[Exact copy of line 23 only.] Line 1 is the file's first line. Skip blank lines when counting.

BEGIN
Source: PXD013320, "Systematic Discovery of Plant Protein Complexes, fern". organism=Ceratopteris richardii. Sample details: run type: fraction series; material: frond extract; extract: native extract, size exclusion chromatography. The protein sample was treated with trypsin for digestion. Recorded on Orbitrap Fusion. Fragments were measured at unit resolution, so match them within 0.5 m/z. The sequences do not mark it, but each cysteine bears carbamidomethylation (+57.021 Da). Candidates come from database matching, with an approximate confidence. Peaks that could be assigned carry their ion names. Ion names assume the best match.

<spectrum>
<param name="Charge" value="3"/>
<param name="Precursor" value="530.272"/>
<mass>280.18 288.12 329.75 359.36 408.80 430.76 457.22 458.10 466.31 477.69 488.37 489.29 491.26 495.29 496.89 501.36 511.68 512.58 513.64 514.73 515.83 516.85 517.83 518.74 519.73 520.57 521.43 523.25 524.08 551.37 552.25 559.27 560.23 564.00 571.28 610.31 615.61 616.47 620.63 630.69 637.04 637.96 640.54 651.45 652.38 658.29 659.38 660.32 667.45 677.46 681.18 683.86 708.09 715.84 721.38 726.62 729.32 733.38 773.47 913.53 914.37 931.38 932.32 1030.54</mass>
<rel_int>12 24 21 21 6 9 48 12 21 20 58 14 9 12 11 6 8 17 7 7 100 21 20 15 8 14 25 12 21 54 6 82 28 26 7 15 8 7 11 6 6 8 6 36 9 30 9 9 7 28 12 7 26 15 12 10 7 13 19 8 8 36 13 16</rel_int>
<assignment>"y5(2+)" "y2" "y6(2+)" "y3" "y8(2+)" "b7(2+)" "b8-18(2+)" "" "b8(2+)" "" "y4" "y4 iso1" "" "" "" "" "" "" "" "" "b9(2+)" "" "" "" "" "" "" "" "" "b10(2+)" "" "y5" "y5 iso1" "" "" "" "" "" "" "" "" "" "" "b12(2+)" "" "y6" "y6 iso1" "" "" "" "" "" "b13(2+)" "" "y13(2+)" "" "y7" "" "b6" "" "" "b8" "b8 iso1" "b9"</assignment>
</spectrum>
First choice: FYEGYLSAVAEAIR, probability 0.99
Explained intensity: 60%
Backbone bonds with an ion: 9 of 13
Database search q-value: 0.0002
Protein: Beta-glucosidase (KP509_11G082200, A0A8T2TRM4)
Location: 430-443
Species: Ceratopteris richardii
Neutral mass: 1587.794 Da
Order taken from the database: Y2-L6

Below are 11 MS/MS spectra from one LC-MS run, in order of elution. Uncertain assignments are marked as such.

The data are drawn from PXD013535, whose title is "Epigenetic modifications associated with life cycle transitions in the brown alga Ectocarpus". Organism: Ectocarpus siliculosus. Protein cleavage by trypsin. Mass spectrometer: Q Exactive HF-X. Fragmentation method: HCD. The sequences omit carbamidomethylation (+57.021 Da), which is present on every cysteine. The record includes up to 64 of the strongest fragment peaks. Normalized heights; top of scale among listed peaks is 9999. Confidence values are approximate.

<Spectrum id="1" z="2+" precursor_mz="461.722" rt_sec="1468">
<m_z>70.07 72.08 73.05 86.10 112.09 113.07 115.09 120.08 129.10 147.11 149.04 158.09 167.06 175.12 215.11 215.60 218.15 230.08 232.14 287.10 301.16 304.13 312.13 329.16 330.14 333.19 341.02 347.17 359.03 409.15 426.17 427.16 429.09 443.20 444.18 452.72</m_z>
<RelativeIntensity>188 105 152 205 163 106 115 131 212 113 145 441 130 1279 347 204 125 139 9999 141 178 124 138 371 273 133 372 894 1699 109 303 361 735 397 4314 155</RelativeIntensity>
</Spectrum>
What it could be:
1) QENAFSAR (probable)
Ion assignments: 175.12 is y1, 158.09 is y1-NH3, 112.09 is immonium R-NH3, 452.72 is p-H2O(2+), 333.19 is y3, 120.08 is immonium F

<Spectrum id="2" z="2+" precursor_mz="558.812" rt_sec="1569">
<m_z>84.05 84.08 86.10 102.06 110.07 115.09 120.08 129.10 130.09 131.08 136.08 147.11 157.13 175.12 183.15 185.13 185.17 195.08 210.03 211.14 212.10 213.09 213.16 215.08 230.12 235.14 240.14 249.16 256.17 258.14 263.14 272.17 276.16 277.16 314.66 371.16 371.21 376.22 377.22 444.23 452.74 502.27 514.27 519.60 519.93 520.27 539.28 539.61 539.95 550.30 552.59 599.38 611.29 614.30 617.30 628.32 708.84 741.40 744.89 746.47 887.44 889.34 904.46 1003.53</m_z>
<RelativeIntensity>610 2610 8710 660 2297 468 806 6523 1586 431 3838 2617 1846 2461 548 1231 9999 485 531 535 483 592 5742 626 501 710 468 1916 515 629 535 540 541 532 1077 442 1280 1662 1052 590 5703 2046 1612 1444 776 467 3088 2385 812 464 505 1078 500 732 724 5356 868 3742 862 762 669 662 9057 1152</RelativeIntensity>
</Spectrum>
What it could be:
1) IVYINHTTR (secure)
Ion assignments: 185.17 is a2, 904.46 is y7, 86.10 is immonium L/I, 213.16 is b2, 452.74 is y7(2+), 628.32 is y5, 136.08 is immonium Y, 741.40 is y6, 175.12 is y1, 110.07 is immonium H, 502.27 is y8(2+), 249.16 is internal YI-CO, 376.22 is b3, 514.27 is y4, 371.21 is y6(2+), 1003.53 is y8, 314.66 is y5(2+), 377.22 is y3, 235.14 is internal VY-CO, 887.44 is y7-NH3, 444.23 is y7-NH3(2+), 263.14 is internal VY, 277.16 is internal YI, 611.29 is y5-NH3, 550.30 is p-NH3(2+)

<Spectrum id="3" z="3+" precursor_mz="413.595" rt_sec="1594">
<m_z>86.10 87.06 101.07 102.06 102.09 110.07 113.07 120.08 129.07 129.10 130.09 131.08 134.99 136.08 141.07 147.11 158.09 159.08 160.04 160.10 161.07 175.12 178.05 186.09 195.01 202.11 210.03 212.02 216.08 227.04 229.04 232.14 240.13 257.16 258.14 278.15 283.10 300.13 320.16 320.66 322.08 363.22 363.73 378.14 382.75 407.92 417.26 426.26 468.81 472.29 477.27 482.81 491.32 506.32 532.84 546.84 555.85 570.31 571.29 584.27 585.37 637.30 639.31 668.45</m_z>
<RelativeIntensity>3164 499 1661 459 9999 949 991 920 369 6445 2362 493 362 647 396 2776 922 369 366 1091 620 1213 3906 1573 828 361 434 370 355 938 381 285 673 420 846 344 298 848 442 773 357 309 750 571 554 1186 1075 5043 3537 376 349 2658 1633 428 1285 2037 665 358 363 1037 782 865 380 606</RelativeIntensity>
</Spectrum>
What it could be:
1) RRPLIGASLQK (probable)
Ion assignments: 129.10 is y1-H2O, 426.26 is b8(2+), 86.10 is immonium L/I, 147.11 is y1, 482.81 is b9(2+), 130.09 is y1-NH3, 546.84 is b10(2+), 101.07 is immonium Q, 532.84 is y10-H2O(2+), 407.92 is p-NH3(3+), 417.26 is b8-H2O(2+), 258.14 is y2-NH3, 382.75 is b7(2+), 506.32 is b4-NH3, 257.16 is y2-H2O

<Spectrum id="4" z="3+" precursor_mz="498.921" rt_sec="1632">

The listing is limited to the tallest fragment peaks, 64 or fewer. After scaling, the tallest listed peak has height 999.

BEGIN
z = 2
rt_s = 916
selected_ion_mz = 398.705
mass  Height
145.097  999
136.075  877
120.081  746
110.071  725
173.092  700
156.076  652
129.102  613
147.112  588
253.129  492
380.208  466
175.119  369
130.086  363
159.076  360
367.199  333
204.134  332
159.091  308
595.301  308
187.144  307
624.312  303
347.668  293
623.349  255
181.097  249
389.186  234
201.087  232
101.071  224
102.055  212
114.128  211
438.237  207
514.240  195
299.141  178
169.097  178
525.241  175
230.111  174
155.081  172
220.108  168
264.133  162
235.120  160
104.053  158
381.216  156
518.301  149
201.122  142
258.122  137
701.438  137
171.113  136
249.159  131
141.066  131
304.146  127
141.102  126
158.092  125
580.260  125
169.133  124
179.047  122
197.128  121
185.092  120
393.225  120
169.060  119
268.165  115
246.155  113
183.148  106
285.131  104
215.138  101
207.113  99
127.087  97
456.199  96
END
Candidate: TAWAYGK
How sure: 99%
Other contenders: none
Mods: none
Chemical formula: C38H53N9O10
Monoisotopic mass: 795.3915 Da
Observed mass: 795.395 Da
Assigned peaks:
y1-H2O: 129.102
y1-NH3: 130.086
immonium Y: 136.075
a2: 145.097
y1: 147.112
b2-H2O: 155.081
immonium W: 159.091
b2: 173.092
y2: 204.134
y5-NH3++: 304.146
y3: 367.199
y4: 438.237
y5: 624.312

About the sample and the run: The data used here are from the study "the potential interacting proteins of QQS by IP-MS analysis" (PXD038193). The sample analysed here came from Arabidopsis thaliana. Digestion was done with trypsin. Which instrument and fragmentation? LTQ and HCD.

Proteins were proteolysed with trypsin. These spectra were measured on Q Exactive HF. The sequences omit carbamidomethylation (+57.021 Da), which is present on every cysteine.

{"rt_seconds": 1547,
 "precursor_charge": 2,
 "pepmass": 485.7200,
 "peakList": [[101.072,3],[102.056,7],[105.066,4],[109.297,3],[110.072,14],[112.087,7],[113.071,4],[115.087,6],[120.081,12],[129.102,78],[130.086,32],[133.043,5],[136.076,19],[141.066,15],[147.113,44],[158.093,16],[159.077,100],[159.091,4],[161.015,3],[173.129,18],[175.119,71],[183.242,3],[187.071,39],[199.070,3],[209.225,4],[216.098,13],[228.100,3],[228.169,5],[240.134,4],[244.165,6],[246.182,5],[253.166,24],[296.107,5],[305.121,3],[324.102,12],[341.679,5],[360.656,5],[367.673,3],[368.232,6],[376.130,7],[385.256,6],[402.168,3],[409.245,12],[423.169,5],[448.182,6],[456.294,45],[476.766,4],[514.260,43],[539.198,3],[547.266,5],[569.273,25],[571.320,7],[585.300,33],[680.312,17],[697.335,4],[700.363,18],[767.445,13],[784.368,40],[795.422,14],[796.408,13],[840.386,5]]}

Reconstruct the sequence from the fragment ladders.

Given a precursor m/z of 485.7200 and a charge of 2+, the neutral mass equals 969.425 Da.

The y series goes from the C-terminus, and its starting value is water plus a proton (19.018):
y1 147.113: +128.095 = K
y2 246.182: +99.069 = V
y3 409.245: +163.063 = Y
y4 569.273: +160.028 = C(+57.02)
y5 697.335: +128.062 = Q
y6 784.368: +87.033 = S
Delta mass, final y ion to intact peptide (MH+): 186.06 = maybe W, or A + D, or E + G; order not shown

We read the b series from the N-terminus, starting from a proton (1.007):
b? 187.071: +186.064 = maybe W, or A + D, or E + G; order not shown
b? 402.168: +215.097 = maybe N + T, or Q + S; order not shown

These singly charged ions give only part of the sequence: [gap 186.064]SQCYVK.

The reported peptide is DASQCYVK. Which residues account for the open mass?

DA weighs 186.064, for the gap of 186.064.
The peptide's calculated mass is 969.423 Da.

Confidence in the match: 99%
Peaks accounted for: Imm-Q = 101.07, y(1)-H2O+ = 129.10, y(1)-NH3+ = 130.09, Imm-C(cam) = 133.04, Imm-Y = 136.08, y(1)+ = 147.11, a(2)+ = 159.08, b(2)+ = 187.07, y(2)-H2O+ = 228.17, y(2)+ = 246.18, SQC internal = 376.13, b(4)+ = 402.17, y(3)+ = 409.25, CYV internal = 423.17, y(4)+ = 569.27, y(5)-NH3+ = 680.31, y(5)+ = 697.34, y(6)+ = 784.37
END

</Spectrum>